I don't believe that for a second.
None of my colleagues in tech hotbeds such as Silicon Valley, LA or NYC waste their time.
So making a site that is easy for everyone to use is a waste of time?
Most tech savvy people have the wherewithal and the ability to adjust to view a 960px layout without having a cow and moving on to another site.
So you only design sites that will be used by patient tech-savvy people? I wish I had that luxury. Most of the sites that I have developed have been aimed at ordinary members of the public, who by and large are not particularly tech-savvy.
EVERYONE, novice to expert that has taken part in our user testing programs adjusted their browser to view the entire width of the page. Whether the container was full screen or not.
It sounds like your user sample is somewhat biased. I have on numerous occasions seen people (and not people who are completely stupid, these are people who work with computers all day long) confounded by sites that are too wide for their screens. In many cases, they don't even know that they're missing anything, they just get frustrated when they can't find what they're looking for, and assume it isn't there.
The key is having the right content on your site that will engage your customers and pull them in. If they find something that interests them on your site, re-sizing a window a few pixels will not deter them.
And what if they can't resize their window because it's already maximised? Do you expect them to change their screen resolution to accommodate your website? Get real. First, no-one is going to go to that much trouble to look at a website, not when there are other sites that offer the same service/content but don't make them jump through hoops to get to it. Second, as I said before, half the time they won't even realise that there are bits missing off the right-hand side.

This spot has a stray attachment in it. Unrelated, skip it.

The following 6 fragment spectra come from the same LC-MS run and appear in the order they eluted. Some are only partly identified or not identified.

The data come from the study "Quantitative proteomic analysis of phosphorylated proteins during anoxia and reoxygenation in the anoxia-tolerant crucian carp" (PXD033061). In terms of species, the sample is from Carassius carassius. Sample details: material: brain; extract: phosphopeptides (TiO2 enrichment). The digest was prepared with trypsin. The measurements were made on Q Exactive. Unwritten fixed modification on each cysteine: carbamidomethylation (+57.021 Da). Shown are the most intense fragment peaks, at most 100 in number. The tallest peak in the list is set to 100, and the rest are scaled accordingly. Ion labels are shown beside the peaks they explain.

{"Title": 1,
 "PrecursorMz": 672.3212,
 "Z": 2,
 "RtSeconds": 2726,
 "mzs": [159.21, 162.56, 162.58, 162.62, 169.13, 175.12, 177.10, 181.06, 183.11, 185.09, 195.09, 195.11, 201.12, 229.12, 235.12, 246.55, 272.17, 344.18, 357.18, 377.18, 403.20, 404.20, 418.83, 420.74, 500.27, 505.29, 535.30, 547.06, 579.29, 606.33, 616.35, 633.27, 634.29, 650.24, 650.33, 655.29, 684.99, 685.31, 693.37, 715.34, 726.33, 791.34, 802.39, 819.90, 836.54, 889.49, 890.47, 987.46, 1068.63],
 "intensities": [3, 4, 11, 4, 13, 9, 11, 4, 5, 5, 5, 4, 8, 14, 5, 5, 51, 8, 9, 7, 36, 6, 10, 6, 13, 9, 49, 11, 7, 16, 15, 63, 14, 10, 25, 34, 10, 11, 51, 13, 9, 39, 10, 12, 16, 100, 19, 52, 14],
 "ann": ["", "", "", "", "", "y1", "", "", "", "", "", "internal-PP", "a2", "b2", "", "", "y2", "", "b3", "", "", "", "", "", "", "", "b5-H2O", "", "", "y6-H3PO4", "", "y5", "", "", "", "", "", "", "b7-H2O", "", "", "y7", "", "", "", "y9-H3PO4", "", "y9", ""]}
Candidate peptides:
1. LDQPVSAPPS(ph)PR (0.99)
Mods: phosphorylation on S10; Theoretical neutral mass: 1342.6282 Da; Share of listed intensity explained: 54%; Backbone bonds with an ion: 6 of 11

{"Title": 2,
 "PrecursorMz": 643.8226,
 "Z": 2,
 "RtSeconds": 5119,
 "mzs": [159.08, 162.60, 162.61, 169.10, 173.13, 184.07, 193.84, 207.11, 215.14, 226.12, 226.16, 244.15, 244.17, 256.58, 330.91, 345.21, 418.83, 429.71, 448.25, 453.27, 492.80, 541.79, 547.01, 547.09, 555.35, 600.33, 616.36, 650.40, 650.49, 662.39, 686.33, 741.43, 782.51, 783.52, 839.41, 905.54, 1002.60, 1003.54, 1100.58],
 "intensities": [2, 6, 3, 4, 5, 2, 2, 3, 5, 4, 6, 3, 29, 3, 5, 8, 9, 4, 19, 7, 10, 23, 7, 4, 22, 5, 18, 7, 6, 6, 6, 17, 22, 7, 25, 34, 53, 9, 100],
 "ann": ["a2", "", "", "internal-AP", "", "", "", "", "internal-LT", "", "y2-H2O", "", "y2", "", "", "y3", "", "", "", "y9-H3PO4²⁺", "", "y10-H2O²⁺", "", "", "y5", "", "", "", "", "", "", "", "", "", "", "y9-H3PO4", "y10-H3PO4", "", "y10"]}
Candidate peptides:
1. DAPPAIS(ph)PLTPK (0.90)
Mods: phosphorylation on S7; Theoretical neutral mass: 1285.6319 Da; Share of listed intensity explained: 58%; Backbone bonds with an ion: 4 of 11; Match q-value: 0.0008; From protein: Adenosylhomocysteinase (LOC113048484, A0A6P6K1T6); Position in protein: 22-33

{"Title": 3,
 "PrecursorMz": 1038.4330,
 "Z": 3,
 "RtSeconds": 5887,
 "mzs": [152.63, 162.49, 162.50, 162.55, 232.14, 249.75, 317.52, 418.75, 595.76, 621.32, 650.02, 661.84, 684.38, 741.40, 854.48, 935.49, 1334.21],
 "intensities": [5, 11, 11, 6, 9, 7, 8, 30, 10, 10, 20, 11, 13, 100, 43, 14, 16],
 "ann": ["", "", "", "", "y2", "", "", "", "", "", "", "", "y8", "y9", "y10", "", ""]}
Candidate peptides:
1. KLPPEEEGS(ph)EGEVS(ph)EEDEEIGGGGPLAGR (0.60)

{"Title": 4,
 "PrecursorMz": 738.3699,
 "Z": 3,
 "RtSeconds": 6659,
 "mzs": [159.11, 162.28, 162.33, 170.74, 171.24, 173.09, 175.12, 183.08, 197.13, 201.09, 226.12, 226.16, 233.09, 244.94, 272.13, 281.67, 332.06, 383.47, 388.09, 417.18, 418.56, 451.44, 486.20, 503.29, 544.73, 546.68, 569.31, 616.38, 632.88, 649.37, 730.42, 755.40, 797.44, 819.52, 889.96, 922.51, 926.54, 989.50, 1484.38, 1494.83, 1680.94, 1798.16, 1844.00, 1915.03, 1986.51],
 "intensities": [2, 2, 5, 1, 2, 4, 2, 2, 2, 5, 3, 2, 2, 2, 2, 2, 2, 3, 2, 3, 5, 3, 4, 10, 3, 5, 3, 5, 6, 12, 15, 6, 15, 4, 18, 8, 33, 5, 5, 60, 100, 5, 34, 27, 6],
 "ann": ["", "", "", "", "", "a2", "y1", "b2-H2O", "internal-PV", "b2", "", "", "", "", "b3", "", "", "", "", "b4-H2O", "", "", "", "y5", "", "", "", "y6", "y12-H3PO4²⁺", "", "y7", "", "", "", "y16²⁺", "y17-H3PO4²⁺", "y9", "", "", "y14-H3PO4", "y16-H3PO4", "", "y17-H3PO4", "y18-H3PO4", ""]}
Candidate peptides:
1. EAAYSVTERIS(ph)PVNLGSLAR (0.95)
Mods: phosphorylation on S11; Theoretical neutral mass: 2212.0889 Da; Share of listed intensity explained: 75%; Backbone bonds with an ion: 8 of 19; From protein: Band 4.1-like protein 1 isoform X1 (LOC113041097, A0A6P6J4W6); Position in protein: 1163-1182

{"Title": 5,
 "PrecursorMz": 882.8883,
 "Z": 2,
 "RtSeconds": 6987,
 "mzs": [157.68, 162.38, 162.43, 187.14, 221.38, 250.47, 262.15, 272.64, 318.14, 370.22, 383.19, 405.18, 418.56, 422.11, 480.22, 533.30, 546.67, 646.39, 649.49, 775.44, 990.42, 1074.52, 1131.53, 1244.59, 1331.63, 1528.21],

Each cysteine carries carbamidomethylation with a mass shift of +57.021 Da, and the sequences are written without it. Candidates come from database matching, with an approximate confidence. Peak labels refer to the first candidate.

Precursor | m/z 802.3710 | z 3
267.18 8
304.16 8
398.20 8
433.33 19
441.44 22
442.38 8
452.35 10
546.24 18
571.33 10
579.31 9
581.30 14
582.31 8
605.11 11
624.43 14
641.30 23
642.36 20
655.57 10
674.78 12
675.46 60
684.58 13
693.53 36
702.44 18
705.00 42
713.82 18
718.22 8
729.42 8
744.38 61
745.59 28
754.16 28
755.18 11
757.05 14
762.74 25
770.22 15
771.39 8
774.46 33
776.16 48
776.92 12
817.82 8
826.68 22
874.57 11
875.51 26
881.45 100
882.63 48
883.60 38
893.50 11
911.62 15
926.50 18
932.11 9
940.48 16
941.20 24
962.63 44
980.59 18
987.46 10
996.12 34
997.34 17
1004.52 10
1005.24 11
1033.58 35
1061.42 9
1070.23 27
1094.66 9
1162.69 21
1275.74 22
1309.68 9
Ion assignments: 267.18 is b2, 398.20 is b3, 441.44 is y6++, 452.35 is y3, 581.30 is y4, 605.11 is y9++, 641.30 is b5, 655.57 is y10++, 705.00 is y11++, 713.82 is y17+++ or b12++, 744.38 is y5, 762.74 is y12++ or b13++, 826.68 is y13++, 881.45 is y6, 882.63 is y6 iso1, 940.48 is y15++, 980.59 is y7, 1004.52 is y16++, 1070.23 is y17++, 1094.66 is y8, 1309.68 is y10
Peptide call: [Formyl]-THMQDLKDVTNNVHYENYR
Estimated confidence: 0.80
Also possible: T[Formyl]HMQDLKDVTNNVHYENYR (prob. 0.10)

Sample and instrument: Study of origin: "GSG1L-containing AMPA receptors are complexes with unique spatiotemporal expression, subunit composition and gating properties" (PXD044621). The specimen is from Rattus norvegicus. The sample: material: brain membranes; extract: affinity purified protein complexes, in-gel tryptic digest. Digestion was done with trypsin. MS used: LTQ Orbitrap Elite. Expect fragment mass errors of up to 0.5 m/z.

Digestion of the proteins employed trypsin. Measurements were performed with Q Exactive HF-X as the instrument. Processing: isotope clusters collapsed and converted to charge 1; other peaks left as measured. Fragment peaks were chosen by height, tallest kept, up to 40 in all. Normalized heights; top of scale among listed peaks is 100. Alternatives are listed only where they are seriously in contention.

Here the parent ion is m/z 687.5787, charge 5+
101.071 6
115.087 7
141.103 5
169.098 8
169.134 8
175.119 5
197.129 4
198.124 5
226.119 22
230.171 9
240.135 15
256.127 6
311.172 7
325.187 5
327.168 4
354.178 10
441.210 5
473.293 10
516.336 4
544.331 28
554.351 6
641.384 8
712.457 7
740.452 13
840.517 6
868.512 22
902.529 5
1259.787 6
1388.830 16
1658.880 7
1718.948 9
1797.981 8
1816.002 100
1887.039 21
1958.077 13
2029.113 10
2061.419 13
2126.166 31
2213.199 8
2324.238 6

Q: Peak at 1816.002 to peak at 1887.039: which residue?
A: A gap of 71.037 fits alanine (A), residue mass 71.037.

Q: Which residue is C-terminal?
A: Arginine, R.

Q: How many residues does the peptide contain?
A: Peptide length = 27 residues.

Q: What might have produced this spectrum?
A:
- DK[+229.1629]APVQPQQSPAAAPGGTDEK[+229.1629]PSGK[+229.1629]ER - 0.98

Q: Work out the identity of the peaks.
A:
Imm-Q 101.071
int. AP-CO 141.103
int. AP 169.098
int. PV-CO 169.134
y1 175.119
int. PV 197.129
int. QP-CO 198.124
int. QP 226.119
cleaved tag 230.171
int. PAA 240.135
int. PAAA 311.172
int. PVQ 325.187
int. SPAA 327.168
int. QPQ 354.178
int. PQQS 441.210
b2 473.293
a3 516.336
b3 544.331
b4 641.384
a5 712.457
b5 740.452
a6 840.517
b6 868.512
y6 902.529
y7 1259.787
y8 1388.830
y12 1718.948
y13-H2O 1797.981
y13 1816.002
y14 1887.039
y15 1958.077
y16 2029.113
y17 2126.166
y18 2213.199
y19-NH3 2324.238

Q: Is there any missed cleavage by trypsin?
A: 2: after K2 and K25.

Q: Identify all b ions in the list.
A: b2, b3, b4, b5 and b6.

And I keep hearing all these UK and Aussie people on hear saying you HAVE to do it this way or that way or its wrong.
Maybe that's because these countries have some sense of social justice, rather than the "I'm alright Jack and who cares about the proles" attitude that some other countries seem to exhibit. Accessibility and usability are fairly well-developed sciences these days, and they unanimously say that invoking horizontal scrollbars is a Bad Thing™. Sure, if you care more about your pretty design than about the needs of people using your site, go ahead and break the guidelines, that's a choice that you have.
What everyone across the ENTIRE PLANET needs to understand is what works for you in your neck of the woods doesn't necessarily mean that it is relevant somewhere else.
Oooh, coming from a USAlien, that's pretty harsh. Not to say damned hypocritical.
The web is global. Yes, the majority of people who look at my sites are based in the UK, and usually pretty local to this area, but I've had visitors from all over the world. If you know exactly who is going to be using your site and what their setups are, maybe you don't need to bother with a flexible approach, but those of us who want to make all visitors welcome do.
I've been developing sites with this formula for the last 3 years and have not had ONE complaint from any of my clients or their customers.
How often have you complained to a designer about a site that you were trying to use as a customer? The majority of people will just give up, go away and try somewhere else. They aren't going to waste their time pointing out your mistakes to you, why should they bother?
Most clients asking for websites are pretty clueless about good web design. They don't usually know about usability and accessibility - that's why they hire supposed professionals, people who know about all that stuff. Of course they aren't going to complain, they don't know it's wrong, and they don't know that they're losing customers as a result.
Do you really surf through top and sub level pages of a web site with a sidebar open? I may initially but you either have to resize your window or close the sidebar to view it effectively.
I don't, but I know people who have a Google sidebar permanently open, and get totally thrown if I suggest they resize or close it.